Several other guidelines are being worked out as well to limit the spread of COVID-19.
Among motions argued during Wednesday’s hearing, the defendants asked Faber to limit the geographic scope allowed to be brought up at trial by the governments and testimony from the governments’ marketing experts.
In asking for the limitation, Ashley Hardin, an attorney for Cardinal Health, said there is no evidence any pills were shipped to areas outside of West Virginia. However, plaintiff attorney Paul T. Farrell Jr. pointed to the “Oxy Express” and “Blue” highways, a name made for trafficking routes into Appalachia.
Hardin argued the defendants were not participants in such highways, thus those geographic areas did not matter as far as Huntington and Cabell’s allegations. Hardin also argued that the plaintiff wanted to use national trends and distribution data to serve as a benchmark for what the distributors should have known were reasonable shipments.
Farrell argued while the defendants said national trends cannot prove anything wrong had been occurring in Cabell County, the businesses’ monitoring system was part of a systemic failure.
“What happened with the volume of pills in Huntington, Cabell County was not a mistake. It was not an isolated event,” he said. “It was the result of a systemic failure by each of the three defendants to comply with their regulatory duties to identify, block and report suspicious orders.”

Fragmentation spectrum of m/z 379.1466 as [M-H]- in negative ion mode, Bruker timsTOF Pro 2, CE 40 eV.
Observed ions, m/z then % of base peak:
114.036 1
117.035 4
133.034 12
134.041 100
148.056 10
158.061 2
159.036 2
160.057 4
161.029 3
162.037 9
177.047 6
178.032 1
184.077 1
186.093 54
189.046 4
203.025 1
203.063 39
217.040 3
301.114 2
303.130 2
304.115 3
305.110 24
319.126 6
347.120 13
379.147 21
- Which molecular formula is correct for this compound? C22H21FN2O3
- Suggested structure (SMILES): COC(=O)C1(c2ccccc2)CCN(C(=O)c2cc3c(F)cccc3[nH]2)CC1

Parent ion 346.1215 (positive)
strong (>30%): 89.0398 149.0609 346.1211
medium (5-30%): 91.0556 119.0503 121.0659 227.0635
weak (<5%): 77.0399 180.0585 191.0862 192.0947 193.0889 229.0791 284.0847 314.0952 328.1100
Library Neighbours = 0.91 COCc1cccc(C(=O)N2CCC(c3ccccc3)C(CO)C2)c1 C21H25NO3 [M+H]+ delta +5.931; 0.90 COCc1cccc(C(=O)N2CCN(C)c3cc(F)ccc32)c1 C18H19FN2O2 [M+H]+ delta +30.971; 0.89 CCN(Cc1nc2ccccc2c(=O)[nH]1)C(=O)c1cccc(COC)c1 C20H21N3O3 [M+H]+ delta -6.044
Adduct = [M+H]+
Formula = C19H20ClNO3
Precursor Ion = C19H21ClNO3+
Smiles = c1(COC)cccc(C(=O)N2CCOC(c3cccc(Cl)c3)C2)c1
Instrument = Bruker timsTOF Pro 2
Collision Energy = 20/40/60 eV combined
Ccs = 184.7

In a separate motion, the defendants asked the judge to exclude testimony from several plaintiff witnesses who are expected to testify about how marketing methods led doctors to prescribe more opioids in the area.
Defendant attorneys said Ohio federal Judge Dan A. Polster found at least two of the experts are not qualified to give an opinion on marketing due to lack of experience, training or education in the field. Polster previously oversaw Huntington and Cabell County’s case before remanding it back to West Virginia. He continues to preside over hundreds of other cases.
The plaintiffs said Polster’s exclusion of what those experts could say was extremely narrow, while the defendants are asking that Faber throw out their entire testimony.
In a final motion discussed, the plaintiffs asked the judge to order the defendants to agree on the Drug Enforcement Administration’s Automation of Reports and Consolidated Orders System, known as ARCOS, data, which shows the number of pills that left their facilities during the height of opioid pill distribution.
Faber did not rule on any of the three motions Wednesday but said an order would be issued soon.